Kim Stanley Robinson (born March 23, 1952) is an American Science Fiction writer, best known for his Red Mars Trilogy. His books combine strong science with powerful social themes. Ecology and sustainability are common recurring elements in his work.
Robinson came as close as you could get to having a PhD in Science Fiction: his doctoral dissertation in English was on the novels of Philip K. Dick.
His first novel, The Wild Shore (published the same year as his dissertation) was personally selected by legendary SF editor Terry Carr as the lead for a new series of noteworthy first novels that Carr was preparing for Ace books. The series, and Robinson, were a big hit, and the novel soon turned into a trilogy, with sequels The Gold Coast and Pacific Edge filling out his "Three Californias" sequence.
It was his Red Mars Trilogy, however, that moved Robinson to the top tier of SF writers. The three books earned nearly a dozen major SF awards internationally between them, including the Hugo, Nebula, Seiun (Japan), and Ignotus (Spain).
Works with a page on this wiki:
- Red Mars Trilogy (Red Mars (1993), Green Mars (1994), Blue Mars (1996))
- The Years of Rice and Salt (2002)
- 2312 (2012)
Selected other works:
- The Three Californias trilogy
- The Wild Shore (1984)
- The Gold Coast (1988)
- Pacific Edge (1990)
- Icehenge (1984)
- The Memory of Whiteness (1985)
- Antarctica (1997)
- Science in the Capital series
- Forty Signs of Rain (2004)
- Fifty Degrees Below (2005)
- Sixty Days and Counting (2007)
- Galileo's Dream (2009)
- Aurora (2015)
- New York 2140 (2017)
- Red Moon (2018)
Tropes in his other works:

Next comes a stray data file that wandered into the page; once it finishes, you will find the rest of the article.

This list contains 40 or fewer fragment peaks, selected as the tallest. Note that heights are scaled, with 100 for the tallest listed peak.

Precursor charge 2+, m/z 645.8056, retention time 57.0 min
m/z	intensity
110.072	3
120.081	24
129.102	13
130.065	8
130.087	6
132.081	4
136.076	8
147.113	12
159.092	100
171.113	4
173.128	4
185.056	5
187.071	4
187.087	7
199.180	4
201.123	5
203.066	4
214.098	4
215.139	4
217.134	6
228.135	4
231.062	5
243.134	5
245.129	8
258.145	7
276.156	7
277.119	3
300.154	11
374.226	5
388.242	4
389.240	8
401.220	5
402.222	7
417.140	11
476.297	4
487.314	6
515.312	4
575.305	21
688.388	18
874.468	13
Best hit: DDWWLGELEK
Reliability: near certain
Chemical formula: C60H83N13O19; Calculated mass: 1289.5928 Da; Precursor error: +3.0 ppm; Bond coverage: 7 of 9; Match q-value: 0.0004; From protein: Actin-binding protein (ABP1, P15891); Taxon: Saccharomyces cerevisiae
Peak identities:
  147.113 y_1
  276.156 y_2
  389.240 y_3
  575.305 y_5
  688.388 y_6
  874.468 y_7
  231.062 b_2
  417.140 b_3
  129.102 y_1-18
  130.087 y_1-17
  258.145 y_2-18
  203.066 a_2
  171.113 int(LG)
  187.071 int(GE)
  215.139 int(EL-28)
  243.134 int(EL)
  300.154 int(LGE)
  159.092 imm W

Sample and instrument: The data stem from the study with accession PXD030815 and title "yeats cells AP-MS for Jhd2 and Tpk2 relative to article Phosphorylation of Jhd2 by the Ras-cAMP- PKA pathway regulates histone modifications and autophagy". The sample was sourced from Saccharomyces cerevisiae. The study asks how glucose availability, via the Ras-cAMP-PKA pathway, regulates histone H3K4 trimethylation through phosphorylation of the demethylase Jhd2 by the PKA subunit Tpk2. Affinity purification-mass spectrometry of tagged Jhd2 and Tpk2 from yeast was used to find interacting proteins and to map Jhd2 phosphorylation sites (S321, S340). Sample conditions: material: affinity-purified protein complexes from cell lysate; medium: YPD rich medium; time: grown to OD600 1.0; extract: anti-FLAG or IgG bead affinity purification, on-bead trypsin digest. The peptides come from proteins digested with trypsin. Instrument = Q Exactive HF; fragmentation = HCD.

- Beethoven Was an Alien Spy: Galileo's Dream has Galileo visited by time travelers who show him how life is doing on the colonies of the Galilean Moons.
- Cassandra Truth: Icehenge plays with this. It's unclear whether the first third of the book is narrative or excerpts from a document that may or may not be contradicted by the rest of the novel.
- Did Not Get the Girl: Pacific Edge. Kevin Claiborne does not get Ramona; instead, she goes back to her Jerkass boyfriend, Alfredo.
- Doomsday Clock: In The Gold Coast, where it's about 2050 AD and the Cold War is still going on, one character mentions that the Doomsday Clock has been set at three seconds to midnight for several decades.
- Generation Ships: Aurora is chiefly set on a generation ship, which is approaching the end of its voyage at the start of the book. A major theme of the book is the fact that while the original generation-ship crew may have consented to their risky mission, their children don't get a choice.
- Mentor Occupational Hazard: Subverted in the post-apocalyptic novel, The Wild Shore. Tom gets a cough but doesn't die.
- Mysterious Antarctica: Antarctica. In this 20 Minutes into the Future world, secret communities in Antarctica are carrying out piracy and environmental terrorism in order to discourage mining and oil exploitation.
- The Power of Rock: In The Memory of Whiteness, the connection between mathematics and music is taken to extremes. The world's greatest physicist has also built the world's greatest musical instrument, and some people who believe that if you are the controller of this majestic instrument, you have some say over a controllable, deterministic version of spacetime would very much like to, uh, convert the Master of the Orchestra...
- The 'Verse: Characters and events from Antarctica also appear or are mentioned in the Science In The Capital trilogy and in Red Moon.
- Wasteland Elder: Tom Barnard from The Wild Shore is the only member of the post-apocalyptic South Orange County community who remembers the Old Days before The War.